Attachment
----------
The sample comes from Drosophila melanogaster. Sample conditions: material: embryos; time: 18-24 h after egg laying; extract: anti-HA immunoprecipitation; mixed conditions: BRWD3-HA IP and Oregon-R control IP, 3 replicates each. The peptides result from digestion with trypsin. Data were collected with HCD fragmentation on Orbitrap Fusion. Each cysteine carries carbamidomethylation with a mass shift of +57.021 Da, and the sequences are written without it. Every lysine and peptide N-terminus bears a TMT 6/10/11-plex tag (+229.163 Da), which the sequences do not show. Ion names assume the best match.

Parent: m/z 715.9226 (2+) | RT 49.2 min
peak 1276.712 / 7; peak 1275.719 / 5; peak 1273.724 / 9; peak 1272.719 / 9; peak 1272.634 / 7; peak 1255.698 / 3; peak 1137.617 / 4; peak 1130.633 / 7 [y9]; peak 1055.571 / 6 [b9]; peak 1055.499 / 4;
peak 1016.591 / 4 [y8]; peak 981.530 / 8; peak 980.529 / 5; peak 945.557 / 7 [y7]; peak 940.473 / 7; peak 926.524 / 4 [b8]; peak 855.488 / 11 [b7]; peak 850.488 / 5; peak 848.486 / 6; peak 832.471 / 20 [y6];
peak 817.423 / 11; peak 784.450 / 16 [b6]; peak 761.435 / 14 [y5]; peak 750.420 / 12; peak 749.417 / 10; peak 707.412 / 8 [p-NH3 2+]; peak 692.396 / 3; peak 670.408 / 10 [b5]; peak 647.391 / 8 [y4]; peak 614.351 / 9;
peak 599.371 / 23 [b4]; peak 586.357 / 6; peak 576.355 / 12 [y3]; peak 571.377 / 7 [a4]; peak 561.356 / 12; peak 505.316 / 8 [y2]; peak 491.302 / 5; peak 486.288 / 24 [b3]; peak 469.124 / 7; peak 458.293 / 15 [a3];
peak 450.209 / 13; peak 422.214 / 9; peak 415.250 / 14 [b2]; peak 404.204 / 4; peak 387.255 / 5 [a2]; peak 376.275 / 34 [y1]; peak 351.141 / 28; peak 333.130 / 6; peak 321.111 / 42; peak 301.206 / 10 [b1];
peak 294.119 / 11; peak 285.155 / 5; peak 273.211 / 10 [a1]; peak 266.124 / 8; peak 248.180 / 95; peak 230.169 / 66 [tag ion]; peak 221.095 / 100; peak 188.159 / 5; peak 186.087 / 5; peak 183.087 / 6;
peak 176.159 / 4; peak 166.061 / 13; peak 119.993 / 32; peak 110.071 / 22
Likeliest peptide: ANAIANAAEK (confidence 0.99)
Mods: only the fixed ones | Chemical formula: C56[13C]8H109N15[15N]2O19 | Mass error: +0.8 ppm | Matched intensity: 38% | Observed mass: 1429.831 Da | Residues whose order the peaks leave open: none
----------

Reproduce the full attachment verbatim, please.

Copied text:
The sample comes from Drosophila melanogaster. Sample conditions: material: embryos; time: 18-24 h after egg laying; extract: anti-HA immunoprecipitation; mixed conditions: BRWD3-HA IP and Oregon-R control IP, 3 replicates each. The peptides result from digestion with trypsin. Data were collected with HCD fragmentation on Orbitrap Fusion. Each cysteine carries carbamidomethylation with a mass shift of +57.021 Da, and the sequences are written without it. Every lysine and peptide N-terminus bears a TMT 6/10/11-plex tag (+229.163 Da), which the sequences do not show. Ion names assume the best match.

Parent: m/z 715.9226 (2+) | RT 49.2 min
peak 1276.712 / 7; peak 1275.719 / 5; peak 1273.724 / 9; peak 1272.719 / 9; peak 1272.634 / 7; peak 1255.698 / 3; peak 1137.617 / 4; peak 1130.633 / 7 [y9]; peak 1055.571 / 6 [b9]; peak 1055.499 / 4;
peak 1016.591 / 4 [y8]; peak 981.530 / 8; peak 980.529 / 5; peak 945.557 / 7 [y7]; peak 940.473 / 7; peak 926.524 / 4 [b8]; peak 855.488 / 11 [b7]; peak 850.488 / 5; peak 848.486 / 6; peak 832.471 / 20 [y6];
peak 817.423 / 11; peak 784.450 / 16 [b6]; peak 761.435 / 14 [y5]; peak 750.420 / 12; peak 749.417 / 10; peak 707.412 / 8 [p-NH3 2+]; peak 692.396 / 3; peak 670.408 / 10 [b5]; peak 647.391 / 8 [y4]; peak 614.351 / 9;
peak 599.371 / 23 [b4]; peak 586.357 / 6; peak 576.355 / 12 [y3]; peak 571.377 / 7 [a4]; peak 561.356 / 12; peak 505.316 / 8 [y2]; peak 491.302 / 5; peak 486.288 / 24 [b3]; peak 469.124 / 7; peak 458.293 / 15 [a3];
peak 450.209 / 13; peak 422.214 / 9; peak 415.250 / 14 [b2]; peak 404.204 / 4; peak 387.255 / 5 [a2]; peak 376.275 / 34 [y1]; peak 351.141 / 28; peak 333.130 / 6; peak 321.111 / 42; peak 301.206 / 10 [b1];
peak 294.119 / 11; peak 285.155 / 5; peak 273.211 / 10 [a1]; peak 266.124 / 8; peak 248.180 / 95; peak 230.169 / 66 [tag ion]; peak 221.095 / 100; peak 188.159 / 5; peak 186.087 / 5; peak 183.087 / 6;
peak 176.159 / 4; peak 166.061 / 13; peak 119.993 / 32; peak 110.071 / 22
Likeliest peptide: ANAIANAAEK (confidence 0.99)
Mods: only the fixed ones | Chemical formula: C56[13C]8H109N15[15N]2O19 | Mass error: +0.8 ppm | Matched intensity: 38% | Observed mass: 1429.831 Da | Residues whose order the peaks leave open: none